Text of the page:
Negatively, they have never been known to counsel evil or devise wickedness. No instance can be found in which they have lowered the standard of morality. No one of their adherents has ever been led by them into paths of transgression and sin. They do not lead men to serve God less faithfully or to love him less fervently. They do not lead to any of the works of the flesh nor make less devoted and faithful Christians of those who believe them. In not a single instance can any of the charges here mentioned be sustained against them; and, concerning them, we may emphatically ask the question which Pilate put to the Jews in reference to the Saviour, “Why, what evil hath he done?”VEGW 7.3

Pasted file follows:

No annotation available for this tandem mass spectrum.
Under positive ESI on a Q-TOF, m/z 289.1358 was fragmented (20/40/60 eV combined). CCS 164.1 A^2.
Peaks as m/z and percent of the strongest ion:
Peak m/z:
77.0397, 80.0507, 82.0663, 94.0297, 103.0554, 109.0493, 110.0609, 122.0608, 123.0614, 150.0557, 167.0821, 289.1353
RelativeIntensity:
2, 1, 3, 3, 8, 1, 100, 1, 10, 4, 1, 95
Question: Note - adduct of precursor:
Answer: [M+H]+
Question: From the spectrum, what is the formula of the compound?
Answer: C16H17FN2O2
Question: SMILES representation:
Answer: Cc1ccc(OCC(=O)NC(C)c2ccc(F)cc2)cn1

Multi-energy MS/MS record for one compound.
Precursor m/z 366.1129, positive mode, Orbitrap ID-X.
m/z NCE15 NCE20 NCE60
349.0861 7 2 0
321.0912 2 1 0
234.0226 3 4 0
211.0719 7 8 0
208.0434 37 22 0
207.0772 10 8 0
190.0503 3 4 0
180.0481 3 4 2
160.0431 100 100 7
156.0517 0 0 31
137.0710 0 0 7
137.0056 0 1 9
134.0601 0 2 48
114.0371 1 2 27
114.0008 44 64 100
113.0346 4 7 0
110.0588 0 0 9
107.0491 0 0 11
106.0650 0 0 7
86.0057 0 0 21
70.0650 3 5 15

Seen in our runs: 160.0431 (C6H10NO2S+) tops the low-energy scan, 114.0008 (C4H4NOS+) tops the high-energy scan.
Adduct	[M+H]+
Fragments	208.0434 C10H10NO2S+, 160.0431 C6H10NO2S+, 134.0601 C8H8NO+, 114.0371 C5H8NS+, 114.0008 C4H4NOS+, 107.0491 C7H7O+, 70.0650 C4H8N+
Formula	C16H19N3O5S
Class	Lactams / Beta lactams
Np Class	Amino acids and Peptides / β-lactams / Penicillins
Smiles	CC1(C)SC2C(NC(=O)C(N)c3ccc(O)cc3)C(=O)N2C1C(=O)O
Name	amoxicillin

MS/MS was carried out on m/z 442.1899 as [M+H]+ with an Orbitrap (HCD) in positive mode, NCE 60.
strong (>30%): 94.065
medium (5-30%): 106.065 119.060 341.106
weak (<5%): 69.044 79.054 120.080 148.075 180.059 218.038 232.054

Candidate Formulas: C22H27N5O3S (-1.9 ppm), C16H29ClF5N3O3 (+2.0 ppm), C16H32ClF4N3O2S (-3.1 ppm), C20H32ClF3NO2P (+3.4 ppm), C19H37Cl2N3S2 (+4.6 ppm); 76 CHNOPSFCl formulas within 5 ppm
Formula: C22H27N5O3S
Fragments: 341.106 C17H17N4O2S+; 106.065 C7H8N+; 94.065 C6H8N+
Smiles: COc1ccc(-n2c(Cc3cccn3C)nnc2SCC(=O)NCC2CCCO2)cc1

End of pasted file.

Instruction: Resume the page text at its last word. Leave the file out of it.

Yet with all this array of good fruit which they are able to present, with all this innocency of any charge of evil that can be brought against them, they everywhere encounter the bitterest opposition. They are the object of the blindest prejudice, the intensest hate, and most malignant bitterness. Worldlings and formal professors of all denominations, join in one general outcry against them of vituperation and abuse. Many will go a long distance out of their way for the purpose of giving them an uncalled-for and malicious thrust. And false-hearted brethren in our own ranks make them the butt of their first attacks, as they launch off into apostasy and rebellion. Why is all this? Whence all this war against that of which no evil can be said? From the example of Cain who slew his brother, of the Jews who clamored for the blood of the innocent Saviour, of the infidel who storms with passion at the very name of Jesus, and from the principle of the carnal heart which is at enmity with everything that is holy and spiritual, we leave the reader to answer.VEGW 8.1